mental patients; that upon his confinement the wife took over the store and continues in control and possession; that she has failed to account for the profits of the business and refuses to return the store to the plaintiff; that she has procured a lease of the store premises to be made to herself and, without notice to the plaintiff or to his then guardian, has given to her brother, the defendant Pagler, a chattel mortgage on the stock, equipment and fixtures; and that Pagler then knew that the plaintiff had been adjudged insane and was under guardianship. The principal prayers are that the court establish the plaintiff's ownership in the stock, equipment, fixtures, and good will; that the wife be ordered to deliver possession to the husband; that she be determined to be a constructive trustee of the lease and be ordered to assign all her rights under it to the husband: that she account to him; and that Pagler be ordered to discharge the mortgage.
The substance of the master's findings material to this decision is as follows. In August, 1943, the husband was the sole owner of the business. He sold soda, ice cream, soft drinks, candy, tobacco, light groceries, and papers. By the summer of 1943 he had begun to drink to excess. On August 27, 1943, he was committed for observation and thereafter was continuously confined to an institution until he was released "on probation" in July, 1946, and about a year later was "discharged as improved" from the Boston State Hospital. The records there show "Diagnosis -- determined diagnosis with paranoia and paranoid conditions, alcoholic psychosis, other types." He was advised by the doctors to keep away from his family and did so by living with his brother and working in his brother's store from May to November, 1947. From that time until May, 1948, he was in and out of a veterans' hospital. On August 8, 1948, he wrote his wife requesting the keys to the store. This was his first demand for the return of the store. The husband "did not abandon or give to . . . [the wife] the store and business at any time." His absence from the store was "involuntary" at least until his final discharge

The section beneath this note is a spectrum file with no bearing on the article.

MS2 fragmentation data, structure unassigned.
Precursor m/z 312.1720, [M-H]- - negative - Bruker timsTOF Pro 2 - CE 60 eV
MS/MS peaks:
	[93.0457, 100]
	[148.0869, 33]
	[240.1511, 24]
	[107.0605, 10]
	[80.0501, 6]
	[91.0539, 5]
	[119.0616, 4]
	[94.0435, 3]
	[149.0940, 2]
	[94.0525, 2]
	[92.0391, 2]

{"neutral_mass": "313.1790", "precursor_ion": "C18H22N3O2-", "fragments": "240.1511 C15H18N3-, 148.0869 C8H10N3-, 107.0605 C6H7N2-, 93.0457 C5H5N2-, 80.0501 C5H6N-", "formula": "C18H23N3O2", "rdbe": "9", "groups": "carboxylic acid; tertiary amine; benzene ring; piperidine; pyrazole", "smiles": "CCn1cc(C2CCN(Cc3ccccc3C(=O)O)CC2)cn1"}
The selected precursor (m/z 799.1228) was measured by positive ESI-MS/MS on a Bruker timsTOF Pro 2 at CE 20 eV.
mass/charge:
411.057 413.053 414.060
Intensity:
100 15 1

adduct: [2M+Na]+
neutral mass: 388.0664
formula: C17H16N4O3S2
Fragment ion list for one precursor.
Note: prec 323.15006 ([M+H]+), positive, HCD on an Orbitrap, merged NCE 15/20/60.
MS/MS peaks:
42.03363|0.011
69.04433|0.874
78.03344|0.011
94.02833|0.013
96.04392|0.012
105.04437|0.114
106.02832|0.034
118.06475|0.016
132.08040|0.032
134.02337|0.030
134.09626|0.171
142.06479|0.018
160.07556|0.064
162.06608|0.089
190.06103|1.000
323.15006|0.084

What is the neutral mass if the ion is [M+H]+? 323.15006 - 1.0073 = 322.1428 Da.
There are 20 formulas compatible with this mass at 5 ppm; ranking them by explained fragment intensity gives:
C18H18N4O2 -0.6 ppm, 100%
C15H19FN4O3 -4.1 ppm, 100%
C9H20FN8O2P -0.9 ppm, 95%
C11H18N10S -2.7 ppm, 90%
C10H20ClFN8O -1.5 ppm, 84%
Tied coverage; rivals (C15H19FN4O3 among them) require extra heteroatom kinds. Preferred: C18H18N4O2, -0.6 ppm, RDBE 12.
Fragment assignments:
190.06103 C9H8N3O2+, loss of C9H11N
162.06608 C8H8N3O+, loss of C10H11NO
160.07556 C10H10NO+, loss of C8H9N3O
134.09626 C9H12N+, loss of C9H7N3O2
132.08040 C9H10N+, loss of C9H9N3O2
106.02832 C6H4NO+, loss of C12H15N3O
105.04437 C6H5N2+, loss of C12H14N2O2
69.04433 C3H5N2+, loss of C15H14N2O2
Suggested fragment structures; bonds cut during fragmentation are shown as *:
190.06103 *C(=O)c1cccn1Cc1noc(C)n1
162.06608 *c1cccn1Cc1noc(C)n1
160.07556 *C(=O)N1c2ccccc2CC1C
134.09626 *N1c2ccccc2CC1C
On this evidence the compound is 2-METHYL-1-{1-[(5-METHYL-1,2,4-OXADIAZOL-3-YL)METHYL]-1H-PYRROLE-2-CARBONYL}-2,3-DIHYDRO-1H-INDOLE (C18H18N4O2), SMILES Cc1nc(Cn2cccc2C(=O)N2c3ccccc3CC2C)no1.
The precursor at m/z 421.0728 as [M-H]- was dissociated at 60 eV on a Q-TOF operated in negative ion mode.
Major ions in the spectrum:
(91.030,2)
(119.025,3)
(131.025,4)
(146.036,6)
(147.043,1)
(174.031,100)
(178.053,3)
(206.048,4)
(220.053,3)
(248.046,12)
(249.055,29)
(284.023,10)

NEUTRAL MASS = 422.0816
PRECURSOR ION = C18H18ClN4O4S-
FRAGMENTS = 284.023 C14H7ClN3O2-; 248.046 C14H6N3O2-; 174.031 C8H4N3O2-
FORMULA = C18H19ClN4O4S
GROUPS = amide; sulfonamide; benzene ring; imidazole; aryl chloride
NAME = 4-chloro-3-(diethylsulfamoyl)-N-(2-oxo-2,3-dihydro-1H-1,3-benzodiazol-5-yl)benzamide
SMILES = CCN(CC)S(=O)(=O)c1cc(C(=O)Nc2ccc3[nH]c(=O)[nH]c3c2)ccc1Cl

from Boston State Hospital in July, 1947. He was under guardianship from February 17, 1945, until September 15, 1947. After the husband was confined on August 27, 1943, the wife operated the store with the assistance of the children of the parties. When she took over she made no inventory and kept no records and "is now not able to give any account of the earnings from the store until the year 1947." Because "no figures were available" the master made no finding as to the earnings of the business between August 27, 1943, and January 1, 1947. In the year 1947 the net profit was $5,039.83. In 1948 the net profits to November 15, when the hearing before the master began, were $4,267.80. The husband made no contribution toward the support of the wife and family from August 27, 1943, when he was confined "to the present," except that the Veterans' Administration paid to her $1,422.66 as his pension benefits. He paid no bills of the store after he was committed, but since the wife operated the store the sum of $662.43 for back rent owed by the husband has been paid to the owners of the building. The wife obtained from the owners a lease of the store premises in her own name, which, however, expired October 1, 1951.